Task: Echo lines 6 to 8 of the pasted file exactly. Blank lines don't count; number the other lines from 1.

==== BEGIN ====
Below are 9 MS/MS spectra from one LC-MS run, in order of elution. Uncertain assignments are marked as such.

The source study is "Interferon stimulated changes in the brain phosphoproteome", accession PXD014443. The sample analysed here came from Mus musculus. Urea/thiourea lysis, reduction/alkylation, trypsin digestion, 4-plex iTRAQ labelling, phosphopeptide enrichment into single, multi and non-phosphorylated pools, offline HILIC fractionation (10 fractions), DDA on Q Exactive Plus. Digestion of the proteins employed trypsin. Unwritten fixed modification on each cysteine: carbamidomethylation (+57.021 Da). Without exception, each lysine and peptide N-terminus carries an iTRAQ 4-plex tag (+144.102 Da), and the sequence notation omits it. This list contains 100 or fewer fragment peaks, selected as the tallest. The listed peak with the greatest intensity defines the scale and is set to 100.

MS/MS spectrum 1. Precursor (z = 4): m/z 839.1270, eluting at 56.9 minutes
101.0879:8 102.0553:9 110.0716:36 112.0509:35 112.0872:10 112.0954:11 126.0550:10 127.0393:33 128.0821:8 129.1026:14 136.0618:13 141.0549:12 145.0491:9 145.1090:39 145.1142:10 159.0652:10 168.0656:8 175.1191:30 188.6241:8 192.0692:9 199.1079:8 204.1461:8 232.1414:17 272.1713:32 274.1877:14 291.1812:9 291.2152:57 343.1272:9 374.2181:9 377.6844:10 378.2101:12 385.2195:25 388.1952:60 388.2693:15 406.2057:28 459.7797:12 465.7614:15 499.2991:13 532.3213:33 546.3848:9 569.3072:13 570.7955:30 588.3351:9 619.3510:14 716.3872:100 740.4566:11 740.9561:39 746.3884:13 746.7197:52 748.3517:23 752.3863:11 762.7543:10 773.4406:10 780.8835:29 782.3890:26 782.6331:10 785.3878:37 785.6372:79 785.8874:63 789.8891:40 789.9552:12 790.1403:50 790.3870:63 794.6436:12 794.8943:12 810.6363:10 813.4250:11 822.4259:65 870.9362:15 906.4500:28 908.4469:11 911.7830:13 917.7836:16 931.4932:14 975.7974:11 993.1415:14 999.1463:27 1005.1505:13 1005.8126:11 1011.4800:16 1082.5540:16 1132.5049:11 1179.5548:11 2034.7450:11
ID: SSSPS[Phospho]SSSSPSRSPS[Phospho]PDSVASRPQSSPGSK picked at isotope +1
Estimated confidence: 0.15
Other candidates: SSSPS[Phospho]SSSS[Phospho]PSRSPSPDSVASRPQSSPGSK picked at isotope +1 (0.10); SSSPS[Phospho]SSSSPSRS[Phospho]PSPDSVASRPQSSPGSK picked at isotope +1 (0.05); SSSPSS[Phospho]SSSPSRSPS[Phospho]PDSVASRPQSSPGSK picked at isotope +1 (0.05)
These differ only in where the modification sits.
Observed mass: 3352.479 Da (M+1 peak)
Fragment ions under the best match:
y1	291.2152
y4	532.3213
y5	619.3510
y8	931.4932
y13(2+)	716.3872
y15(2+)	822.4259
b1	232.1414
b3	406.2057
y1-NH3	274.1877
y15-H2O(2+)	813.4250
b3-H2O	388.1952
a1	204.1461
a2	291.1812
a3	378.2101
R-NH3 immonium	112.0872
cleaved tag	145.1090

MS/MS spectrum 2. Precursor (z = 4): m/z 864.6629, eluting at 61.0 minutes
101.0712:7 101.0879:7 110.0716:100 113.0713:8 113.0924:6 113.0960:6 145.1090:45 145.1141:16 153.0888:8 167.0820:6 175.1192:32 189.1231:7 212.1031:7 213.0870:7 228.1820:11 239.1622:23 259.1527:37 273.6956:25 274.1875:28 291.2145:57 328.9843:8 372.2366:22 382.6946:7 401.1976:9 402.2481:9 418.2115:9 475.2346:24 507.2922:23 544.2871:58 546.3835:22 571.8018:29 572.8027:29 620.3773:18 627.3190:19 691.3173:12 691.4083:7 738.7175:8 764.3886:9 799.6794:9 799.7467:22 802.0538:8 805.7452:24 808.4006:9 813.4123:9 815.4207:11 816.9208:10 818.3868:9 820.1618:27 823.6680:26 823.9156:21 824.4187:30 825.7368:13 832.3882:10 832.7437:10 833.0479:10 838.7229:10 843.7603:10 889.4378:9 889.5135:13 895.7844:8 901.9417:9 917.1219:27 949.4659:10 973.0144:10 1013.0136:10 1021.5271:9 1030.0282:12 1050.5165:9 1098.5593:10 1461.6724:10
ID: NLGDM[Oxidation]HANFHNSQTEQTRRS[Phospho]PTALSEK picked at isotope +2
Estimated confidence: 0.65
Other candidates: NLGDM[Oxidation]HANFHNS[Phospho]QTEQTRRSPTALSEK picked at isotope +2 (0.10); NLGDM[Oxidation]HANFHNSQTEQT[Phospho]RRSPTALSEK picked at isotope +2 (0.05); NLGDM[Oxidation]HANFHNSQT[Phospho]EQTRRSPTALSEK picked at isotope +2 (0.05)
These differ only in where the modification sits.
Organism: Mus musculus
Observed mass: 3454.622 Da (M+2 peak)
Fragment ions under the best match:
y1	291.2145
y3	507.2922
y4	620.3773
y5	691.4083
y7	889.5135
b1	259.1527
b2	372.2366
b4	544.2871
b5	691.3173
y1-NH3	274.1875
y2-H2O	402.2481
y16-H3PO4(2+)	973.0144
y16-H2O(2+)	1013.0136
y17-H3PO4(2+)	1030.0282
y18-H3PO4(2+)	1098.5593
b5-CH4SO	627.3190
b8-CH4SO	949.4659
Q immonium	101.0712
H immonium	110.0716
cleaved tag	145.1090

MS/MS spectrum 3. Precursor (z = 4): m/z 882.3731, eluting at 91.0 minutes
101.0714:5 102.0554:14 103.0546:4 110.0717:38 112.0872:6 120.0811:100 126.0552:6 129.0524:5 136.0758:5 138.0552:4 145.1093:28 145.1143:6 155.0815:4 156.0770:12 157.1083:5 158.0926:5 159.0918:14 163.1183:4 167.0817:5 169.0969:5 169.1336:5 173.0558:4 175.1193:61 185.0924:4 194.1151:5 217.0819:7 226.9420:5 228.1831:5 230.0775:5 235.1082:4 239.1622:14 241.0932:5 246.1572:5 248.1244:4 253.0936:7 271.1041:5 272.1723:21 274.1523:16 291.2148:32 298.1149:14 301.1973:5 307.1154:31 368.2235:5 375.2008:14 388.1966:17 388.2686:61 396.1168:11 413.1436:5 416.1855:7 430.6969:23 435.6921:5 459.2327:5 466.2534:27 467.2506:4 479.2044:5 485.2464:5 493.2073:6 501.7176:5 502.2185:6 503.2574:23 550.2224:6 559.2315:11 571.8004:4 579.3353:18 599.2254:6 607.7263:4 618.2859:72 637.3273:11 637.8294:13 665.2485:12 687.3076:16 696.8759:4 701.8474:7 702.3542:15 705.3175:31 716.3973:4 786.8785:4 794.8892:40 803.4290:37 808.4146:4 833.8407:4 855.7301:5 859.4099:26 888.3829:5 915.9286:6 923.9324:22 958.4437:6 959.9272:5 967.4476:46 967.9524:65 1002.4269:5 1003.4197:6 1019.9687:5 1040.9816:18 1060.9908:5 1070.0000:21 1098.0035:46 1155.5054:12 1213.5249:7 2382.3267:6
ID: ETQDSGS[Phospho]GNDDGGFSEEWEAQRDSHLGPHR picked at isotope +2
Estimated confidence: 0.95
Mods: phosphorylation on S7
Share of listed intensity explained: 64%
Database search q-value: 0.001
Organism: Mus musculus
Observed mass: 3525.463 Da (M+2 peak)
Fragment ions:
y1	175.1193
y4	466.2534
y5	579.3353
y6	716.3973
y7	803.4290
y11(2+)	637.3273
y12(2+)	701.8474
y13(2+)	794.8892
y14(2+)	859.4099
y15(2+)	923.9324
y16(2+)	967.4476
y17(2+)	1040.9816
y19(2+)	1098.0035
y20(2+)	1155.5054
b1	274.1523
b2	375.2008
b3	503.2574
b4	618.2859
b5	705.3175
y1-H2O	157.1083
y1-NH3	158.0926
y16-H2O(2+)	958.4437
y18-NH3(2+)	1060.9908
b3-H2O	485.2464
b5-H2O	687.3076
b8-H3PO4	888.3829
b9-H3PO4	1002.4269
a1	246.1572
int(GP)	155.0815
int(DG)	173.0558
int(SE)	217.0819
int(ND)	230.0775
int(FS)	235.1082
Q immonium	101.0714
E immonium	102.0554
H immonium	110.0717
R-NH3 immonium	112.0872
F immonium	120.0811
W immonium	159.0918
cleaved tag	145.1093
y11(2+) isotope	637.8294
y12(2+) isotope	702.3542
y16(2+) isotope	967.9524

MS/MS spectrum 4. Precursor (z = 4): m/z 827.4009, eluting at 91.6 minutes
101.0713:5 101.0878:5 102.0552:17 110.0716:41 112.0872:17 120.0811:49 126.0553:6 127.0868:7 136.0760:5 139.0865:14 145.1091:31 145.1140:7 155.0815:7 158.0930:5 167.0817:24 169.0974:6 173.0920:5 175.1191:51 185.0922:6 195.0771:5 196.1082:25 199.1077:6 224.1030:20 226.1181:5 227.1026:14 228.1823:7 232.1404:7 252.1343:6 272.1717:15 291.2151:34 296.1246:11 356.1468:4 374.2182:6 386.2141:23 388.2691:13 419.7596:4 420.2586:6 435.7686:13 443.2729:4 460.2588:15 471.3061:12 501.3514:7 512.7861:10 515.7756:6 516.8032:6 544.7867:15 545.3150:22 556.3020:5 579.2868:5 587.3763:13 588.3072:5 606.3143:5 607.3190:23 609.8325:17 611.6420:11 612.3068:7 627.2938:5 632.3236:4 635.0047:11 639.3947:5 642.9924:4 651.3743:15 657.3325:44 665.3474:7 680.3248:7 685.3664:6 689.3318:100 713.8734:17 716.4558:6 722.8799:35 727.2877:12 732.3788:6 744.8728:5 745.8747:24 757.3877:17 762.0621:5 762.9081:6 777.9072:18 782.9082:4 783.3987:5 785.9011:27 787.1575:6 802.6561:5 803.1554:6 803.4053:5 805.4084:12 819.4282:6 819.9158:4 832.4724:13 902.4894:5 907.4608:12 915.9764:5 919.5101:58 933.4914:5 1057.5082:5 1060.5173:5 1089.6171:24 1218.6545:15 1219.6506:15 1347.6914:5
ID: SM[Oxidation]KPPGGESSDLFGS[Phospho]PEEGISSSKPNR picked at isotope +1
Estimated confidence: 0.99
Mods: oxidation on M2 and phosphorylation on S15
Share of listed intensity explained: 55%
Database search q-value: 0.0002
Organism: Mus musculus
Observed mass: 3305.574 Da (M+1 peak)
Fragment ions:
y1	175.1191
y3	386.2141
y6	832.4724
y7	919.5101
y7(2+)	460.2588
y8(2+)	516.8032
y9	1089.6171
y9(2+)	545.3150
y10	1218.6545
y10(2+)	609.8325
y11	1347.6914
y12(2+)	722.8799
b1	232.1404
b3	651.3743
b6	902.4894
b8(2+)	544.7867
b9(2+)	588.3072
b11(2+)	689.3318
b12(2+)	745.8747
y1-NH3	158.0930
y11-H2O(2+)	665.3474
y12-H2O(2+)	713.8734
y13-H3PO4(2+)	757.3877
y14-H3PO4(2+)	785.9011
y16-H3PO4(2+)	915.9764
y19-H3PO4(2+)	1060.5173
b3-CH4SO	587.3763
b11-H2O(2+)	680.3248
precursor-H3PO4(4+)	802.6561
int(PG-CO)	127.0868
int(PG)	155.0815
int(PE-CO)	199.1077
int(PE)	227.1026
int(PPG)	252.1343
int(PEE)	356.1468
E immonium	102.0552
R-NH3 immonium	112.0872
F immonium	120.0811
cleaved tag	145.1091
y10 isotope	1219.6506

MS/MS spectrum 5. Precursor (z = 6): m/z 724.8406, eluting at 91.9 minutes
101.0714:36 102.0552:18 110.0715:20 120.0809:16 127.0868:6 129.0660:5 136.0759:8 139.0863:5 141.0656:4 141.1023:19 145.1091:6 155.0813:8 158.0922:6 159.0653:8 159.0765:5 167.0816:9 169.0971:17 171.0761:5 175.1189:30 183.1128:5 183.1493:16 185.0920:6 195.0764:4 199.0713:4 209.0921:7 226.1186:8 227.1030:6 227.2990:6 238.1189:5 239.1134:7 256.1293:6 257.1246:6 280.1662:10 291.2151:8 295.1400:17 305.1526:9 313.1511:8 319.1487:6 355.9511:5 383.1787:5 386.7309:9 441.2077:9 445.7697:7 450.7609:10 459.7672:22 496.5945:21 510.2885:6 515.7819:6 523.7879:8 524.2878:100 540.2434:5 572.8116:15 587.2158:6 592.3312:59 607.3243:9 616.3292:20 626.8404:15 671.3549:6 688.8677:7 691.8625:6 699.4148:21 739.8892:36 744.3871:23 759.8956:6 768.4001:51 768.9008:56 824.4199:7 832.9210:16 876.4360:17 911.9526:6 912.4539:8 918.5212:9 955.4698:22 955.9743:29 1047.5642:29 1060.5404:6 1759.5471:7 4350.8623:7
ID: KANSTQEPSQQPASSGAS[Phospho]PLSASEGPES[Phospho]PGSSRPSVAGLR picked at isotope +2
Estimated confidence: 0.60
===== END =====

Estimated confidence: 0.15
Other candidates: SSSPS[Phospho]SSSS[Phospho]PSRSPSPDSVASRPQSSPGSK picked at isotope +1 (0.10); SSSPS[Phospho]SSSSPSRS[Phospho]PSPDSVASRPQSSPGSK picked at isotope +1 (0.05); SSSPSS[Phospho]SSSPSRSPS[Phospho]PDSVASRPQSSPGSK picked at isotope +1 (0.05)
These differ only in where the modification sits.